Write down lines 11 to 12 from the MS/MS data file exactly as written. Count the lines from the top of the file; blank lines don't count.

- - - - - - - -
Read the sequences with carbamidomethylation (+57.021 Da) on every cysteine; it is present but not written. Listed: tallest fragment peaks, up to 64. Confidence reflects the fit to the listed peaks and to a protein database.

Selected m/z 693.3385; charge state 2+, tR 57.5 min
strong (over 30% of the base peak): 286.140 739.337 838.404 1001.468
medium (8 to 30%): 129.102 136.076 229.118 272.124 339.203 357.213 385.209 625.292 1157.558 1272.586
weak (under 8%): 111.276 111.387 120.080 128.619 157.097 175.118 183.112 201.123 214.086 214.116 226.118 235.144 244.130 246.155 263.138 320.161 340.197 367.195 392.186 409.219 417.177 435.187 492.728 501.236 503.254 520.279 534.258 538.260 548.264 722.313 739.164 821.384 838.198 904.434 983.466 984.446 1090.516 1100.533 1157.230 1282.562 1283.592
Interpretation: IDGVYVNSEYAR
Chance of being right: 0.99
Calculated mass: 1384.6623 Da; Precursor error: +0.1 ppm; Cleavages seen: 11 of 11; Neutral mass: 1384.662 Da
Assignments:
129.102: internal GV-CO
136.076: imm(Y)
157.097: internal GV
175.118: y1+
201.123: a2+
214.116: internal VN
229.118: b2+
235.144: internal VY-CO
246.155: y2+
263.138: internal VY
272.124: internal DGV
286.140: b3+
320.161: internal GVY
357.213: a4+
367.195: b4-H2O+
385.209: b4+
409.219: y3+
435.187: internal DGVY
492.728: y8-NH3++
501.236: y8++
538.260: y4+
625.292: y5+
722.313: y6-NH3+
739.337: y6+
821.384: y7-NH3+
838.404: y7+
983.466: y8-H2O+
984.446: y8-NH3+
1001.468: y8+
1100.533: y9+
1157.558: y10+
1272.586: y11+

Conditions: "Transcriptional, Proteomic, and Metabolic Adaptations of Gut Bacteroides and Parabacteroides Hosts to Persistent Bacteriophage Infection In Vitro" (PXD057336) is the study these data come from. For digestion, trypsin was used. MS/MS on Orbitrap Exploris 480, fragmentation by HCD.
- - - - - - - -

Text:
136.076: imm(Y)
157.097: internal GV